Thursday, January 06, 2022

happy at home

Every picture tells a story, No. 19

This photo of Karl Düsselmann (1841-1927) and his wife Elisabeth Imig (1851-1924) strikes me as unusual as it appears to have been taken informally at their home, almost as a snapshot, without the slightest worry about the cluttered background. Did they perhaps know an early amateur photographer?

(this version now improved with a little magic from a helpful twitter friend
compare and contrast versions in my tweet and the replies to it)

Funnily enough, we still have a couple of frames looking a lot like those two on either side of the clock. At the time of Karl's death, his peripatetic son Julius happened to be geographically close, so he may well have inherited those and passed them down to us. It's a shame we can't see who or what's in those frames and the images below, with better quality, this might have been a chance to glimpse at earlier generations of whom we have no photos at all.

Karl Düsselmann (sometimes also appearing as Carl and/or Düselmann) came from the Krefeld clan, which had prospered in the textile industry of that town. He was one of the 13 children that were divided into teams by confession: all six boys grew up protestants (like their dad) and all seven girls became catholics (like their mum). This confessional split even applied to Karl and his twin sister, Maria (1841-1932). Maria married a Heinrich Wilhelm Schürenberg and had five children - about whom we know nothing because they were on the other side of the divide.

After his military service (likely to have been 1861-64, followed by three years as a reservist) and likely involvement in several wars (see below), Karl was a Werkmeister (foreman).

Elisabeth came from the Imig clan in Simmern. Several of her brothers had moved to the lower Rhine area (earlier generations of Imigs had been involved in a failed attempt to emigrate to the New World which ended up in a new settlement on the lower Rhine, not sure if these two moves have a causal connection). Some of the brothers were quite successful there, so I am guessing Elisabeth may have used them to move to the area and find herself a husband there.

Their descendants are listed here. Briefly, Karl had one son (also called Karl) from an earlier marriage, who emigrated to the US in 1892 and had two sons there who were both born in New York. Karl and Elisabeth then had six children, but we have no photos of them with any of their children. Five of them got married and we do have photos of each one with their spouse. The oldest daughter married a Dutchman and ended up in the Netherlands, and one of the sons emigrated to the US with his family in 1924. Overall, our happy couple had 15 grandchildren.

Here's a later (and clearer) portrait of the couple:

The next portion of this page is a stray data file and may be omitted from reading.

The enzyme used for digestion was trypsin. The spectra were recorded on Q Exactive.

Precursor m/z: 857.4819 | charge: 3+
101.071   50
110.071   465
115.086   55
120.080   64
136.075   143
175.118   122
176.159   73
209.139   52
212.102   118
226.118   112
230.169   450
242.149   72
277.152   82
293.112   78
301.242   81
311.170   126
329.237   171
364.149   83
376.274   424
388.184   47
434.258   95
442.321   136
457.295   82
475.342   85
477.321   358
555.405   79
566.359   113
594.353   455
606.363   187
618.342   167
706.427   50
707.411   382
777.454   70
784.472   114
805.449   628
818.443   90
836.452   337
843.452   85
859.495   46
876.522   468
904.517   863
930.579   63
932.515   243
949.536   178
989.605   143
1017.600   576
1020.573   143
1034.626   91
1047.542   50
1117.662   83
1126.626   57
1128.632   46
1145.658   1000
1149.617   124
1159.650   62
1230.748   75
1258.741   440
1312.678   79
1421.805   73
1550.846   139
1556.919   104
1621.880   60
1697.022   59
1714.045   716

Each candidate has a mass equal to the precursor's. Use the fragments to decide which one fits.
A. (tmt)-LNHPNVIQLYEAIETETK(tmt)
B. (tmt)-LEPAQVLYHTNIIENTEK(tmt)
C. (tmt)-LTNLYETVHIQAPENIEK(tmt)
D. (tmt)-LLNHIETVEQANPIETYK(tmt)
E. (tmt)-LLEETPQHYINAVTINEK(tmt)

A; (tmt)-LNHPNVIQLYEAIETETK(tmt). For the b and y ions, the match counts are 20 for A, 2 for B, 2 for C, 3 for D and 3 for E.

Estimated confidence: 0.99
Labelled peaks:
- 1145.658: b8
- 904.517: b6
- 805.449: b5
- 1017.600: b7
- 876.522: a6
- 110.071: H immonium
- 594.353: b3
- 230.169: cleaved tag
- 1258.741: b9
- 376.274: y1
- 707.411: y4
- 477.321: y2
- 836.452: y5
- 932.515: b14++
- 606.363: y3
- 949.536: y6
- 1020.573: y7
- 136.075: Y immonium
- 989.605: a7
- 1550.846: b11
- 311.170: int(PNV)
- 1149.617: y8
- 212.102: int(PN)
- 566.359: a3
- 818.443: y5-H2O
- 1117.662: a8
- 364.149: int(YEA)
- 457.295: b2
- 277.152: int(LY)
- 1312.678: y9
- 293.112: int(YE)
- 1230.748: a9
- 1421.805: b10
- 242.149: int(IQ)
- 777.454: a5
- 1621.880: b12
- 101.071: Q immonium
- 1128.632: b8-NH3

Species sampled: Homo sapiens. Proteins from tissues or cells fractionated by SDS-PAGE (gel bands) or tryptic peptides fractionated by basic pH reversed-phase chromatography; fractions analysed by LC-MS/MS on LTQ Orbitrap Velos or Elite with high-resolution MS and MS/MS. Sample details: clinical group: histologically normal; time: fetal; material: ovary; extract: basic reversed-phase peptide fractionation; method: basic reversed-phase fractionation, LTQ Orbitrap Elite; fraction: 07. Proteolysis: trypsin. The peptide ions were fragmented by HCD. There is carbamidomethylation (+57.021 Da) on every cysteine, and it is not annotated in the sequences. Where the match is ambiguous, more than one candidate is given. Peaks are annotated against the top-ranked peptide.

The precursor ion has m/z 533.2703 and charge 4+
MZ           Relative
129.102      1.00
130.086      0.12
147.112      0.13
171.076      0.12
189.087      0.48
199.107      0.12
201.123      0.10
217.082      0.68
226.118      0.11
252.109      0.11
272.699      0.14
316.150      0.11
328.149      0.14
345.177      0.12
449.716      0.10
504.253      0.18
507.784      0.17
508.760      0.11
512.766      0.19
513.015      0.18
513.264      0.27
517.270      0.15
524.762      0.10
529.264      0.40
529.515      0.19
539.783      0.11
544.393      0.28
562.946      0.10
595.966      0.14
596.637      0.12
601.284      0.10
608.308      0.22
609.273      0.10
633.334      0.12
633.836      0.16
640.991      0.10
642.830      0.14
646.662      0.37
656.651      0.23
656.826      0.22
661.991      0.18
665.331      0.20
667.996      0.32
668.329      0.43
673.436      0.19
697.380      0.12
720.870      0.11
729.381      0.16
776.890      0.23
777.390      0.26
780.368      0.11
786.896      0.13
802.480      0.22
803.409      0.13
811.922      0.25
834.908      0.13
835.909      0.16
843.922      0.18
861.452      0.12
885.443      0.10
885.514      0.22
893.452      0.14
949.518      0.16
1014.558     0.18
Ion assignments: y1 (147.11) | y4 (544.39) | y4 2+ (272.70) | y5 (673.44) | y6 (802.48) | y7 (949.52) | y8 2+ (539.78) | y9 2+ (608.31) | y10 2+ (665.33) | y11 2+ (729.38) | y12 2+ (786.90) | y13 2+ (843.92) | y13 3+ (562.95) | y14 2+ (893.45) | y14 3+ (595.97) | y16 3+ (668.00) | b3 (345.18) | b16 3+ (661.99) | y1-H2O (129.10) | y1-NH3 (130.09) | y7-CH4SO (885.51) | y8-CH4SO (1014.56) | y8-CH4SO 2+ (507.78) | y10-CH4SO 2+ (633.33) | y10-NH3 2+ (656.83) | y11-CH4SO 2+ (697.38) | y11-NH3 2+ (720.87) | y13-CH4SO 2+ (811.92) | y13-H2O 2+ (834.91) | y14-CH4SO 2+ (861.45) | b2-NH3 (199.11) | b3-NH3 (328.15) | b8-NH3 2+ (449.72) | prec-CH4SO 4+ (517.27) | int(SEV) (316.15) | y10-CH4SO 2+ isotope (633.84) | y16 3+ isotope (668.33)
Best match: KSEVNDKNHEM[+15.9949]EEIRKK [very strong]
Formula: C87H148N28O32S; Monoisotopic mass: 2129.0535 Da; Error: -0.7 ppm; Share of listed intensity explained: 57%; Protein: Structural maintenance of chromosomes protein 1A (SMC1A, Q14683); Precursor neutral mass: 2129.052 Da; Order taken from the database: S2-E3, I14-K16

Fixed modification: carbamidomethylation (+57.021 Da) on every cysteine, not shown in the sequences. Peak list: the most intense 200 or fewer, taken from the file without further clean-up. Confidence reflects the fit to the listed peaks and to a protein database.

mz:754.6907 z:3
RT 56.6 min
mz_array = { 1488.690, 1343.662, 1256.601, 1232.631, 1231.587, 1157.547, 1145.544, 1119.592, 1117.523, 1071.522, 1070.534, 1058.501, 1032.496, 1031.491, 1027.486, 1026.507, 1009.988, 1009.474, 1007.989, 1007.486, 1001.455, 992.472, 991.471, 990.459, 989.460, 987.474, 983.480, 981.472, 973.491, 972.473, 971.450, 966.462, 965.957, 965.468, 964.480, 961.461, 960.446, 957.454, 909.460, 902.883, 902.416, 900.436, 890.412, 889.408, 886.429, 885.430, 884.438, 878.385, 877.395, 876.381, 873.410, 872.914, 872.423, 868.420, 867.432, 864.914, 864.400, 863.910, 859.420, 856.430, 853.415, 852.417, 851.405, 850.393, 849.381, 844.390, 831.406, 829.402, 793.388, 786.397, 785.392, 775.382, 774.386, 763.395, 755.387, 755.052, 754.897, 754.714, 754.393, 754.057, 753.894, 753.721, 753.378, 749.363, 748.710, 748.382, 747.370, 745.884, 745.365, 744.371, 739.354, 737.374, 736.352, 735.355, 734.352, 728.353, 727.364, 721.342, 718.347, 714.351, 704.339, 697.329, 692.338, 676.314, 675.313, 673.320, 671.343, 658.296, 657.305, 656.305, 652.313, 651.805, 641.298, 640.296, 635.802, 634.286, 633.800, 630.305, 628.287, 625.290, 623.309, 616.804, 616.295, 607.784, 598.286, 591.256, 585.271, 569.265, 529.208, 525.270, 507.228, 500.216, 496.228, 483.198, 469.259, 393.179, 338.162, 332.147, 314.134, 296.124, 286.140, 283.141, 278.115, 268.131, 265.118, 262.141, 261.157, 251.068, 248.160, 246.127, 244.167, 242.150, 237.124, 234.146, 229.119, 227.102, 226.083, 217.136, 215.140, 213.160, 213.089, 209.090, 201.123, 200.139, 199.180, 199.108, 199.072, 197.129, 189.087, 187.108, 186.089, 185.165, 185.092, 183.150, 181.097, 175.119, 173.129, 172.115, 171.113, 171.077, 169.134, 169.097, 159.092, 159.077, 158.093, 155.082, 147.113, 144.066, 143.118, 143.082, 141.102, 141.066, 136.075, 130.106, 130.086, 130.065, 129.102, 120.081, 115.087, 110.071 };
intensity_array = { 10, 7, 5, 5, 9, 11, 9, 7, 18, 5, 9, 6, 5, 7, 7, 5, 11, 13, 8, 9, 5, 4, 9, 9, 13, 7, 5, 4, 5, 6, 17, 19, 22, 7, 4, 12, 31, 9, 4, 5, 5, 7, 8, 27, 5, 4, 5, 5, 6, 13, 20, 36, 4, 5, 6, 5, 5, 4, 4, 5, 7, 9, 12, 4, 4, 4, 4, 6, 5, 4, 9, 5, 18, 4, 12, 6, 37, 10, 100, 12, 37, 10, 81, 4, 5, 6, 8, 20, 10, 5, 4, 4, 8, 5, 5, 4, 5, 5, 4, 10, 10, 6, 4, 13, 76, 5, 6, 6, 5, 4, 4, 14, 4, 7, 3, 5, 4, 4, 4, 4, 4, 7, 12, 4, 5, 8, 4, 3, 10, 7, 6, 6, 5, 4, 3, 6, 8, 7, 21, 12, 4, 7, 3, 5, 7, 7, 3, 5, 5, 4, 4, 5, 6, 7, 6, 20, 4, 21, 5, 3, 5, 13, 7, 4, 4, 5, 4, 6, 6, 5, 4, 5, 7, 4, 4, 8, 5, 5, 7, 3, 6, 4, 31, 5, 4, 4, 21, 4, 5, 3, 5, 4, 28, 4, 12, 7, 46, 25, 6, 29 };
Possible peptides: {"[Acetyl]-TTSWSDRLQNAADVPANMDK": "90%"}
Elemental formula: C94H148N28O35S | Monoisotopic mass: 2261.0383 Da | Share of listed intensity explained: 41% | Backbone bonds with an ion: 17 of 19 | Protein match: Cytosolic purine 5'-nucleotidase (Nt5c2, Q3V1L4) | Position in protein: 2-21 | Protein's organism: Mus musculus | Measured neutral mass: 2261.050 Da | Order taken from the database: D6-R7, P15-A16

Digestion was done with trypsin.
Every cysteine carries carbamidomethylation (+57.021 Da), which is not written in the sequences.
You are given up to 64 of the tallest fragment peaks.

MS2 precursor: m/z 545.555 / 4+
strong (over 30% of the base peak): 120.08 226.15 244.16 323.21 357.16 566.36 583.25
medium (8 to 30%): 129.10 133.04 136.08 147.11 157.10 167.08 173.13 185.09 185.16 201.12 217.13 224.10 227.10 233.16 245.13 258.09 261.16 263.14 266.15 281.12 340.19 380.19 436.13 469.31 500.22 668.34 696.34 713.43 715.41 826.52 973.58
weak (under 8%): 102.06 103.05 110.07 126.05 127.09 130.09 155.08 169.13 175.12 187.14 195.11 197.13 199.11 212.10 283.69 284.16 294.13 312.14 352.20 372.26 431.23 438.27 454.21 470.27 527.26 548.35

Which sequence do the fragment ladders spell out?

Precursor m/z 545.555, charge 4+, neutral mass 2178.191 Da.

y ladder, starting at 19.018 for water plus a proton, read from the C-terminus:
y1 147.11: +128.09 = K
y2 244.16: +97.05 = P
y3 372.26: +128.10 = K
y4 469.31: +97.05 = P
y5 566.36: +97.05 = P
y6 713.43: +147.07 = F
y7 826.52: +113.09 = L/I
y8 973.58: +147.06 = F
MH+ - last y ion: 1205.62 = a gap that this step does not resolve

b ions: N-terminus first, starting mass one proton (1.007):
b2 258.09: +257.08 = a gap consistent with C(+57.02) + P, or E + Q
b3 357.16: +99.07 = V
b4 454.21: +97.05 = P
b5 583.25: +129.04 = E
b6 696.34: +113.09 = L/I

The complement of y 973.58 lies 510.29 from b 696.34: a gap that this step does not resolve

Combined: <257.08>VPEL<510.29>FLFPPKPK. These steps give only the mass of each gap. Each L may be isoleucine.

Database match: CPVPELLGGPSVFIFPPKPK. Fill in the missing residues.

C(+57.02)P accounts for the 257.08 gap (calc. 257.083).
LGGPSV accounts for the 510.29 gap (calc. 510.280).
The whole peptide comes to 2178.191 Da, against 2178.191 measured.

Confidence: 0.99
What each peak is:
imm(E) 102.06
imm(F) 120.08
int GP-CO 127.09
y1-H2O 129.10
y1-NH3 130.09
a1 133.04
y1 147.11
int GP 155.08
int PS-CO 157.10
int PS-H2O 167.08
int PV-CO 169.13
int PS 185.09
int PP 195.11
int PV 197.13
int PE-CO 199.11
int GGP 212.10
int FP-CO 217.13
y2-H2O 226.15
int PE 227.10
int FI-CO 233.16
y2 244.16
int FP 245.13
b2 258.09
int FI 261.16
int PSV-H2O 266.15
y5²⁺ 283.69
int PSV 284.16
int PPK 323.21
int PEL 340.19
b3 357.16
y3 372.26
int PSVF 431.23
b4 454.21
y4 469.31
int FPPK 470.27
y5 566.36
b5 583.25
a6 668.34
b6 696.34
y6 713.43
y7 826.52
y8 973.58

It looks like Karl got some military medals to show off. As he was born in 1841, he could have been involved in Prussia's short wars against Denmark (1864) and Austria (1866), which both fell into his three year period as a reservist, and possibly also in the one against France in 1870/71. Don't have the resolution to get any more info from the medals, they appear to be 5 of them, from left to right: big round, small round, cross, big round, flat/wavy.

Thinking of those 5 medals and forgotten military exploits in the wider context of the Krefeld clan, I'm getting the impression that the Düsselmann Y chromosome appears to be linked to a taste for risk taking (slightly surprising in a town and family thriving on spinning and weaving), see also: Julius's rollercoaster of a career; Karl's brother August was the founding director of the Krefeld fire brigade on it becoming a professional force in 1890; August's son Walter smuggled arms for Ireland's Easter Uprising, survived the sinking of the Volturno and disappeared during WW2; and August's son Wilhelm was also a seafarer and died in a road accident. Might explain that, inspite of numerous male offspring over several generations, there aren't all that many carriers of the name around today. Then again, who knows what descendents in the US have done to the name to make it pronouncable in American English.

This photo is also on flickr.

Every picture tells a story series so far:

  1. string quartet Wuppertal Elberfeld 1927
  2. greetings from Adamsweiler
  3. Gastwirthschaft Ferd. Weirich
  4. quartet times three
  5. Neumühl 1923
  6. Tangermünde railway station 1889
  7. a singing lesson
  8. bei Wilhelm Geppert
  9. a bakery at Lorsch 1900
  10. Consumgeschäft von Julius Düsselmann
  11. Hanna and Ruth
  12. a young chemist
  13. school's out at Reichenstein, 1886
  14. a patchwork family in East Prussia
  15. the case of the missing grandmother
  16. checkpoint Glaner Brücke 1929(ish)
  17. finding Mimi
  18. five sisters, five decades
  19. happy at home

Alternatively, you can use this twitter thread as an illustrated table of contents.

In a somewhat roundabout way, this series relates to my research for the family history music memoir I've now completed..

No comments:

Related Posts with Thumbnails